Guild reverses longstanding policy
By giving the go-ahead to studios and distributors to send “for your consideration” screeners to its members, the Directors Guild of America has knocked down the last significant wall of resistance to allowing awards-season voters to evaluate films at home.
The Screen Actors Guild, the Writers Guild of America and Academy of Motion Picture Arts & Sciences have long embraced screeners. But save for a controversial and quickly reversed surrender in 2006, the DGA has been a holdout – and by its own admission, an anachronistic one.
The DGA cited a change in industry standards in regarding the screeners and the needs of members who live outside major metropolitan areas.
The DGA’s national board made its decision Saturday. With more than 14,500 members, the guild had held back on allowing screeners in the belief that those films would have an advantage over those that could not be sent out due to limited marketing budgets or other financial constraints of studios and distributors.
Indeed, the cost of sending out screeners to this branch of Hollywood could total hundreds of thousands of dollars per film – more than it costs to send to the Producers Guild of America, WGA or SAG nominating committee – and will need to be carved out of budgets that are relatively if not emphatically firm. Presumably, some distributors can’t or won’t choose to spend the money to take advantage of the new permission.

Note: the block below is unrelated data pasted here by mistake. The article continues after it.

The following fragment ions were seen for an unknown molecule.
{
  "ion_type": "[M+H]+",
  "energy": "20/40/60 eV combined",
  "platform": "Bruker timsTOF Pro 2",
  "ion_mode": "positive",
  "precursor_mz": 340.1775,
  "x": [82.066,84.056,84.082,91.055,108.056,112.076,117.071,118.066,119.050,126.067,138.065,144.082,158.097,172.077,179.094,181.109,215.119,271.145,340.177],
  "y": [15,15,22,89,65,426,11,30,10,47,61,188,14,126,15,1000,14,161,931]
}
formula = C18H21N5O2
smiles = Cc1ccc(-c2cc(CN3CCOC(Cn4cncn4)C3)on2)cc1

But while noting that “there’s nothing better than watching a movie on the bigscreen, exactly as the director intended,” DGA prexy Taylor Hackford acknowledged that it was better to create the greatest opportunity for viewing each film. As one awards consultant said, the decision wouldn’t have come without demand from within the guild.
Others have pointed out that for many voters, home screening offers a more conducive environment than a viewing at a conventional movie theater – an issue that tangentially remains a concern for theatrical distributors – meaning that it was becoming harder to argue that screeners were inherently inferior.
Nevertheless, the DGA, whose next awards are set for Feb. 2, said it will continue to operate its theatrical screening program at its theaters in Los Angeles and New York, with additional screenings in Chicago, San Francisco, London and Washington, D.C. In addition, the guild noted that members can continue to use their DGA membership cards to obtain free admission to certain public screenings in commercial theaters (not all studios participate in this program).
The DGA briefly appeared to relent on screeners in December 2006, when Paramount was told by someone at the guild that it could send out screeners of the Bill Condon-directed “Dreamgirls” – leading the studio to prep the DVDs – only to see the DGA reverse course and then apologize for the confusion.
At the time, the DGA maintained that it had never said studios couldn’t send out screeners, but in its apology, the guild acknowledged that screeners were not allowed. In fact, the DGA has had a December blackout policy forbidding any kudos-related outreach from the studios to guild members.
Adding to the mystery, the DGA said it would allow screeners to be mailed the following year but that never happened until now.
What resistance to screeners still exists may be confined to the Oscar animation and foreign-language categories, for which voters are expected to see all contenders in theaters.
(Dave McNary contributed to this report.)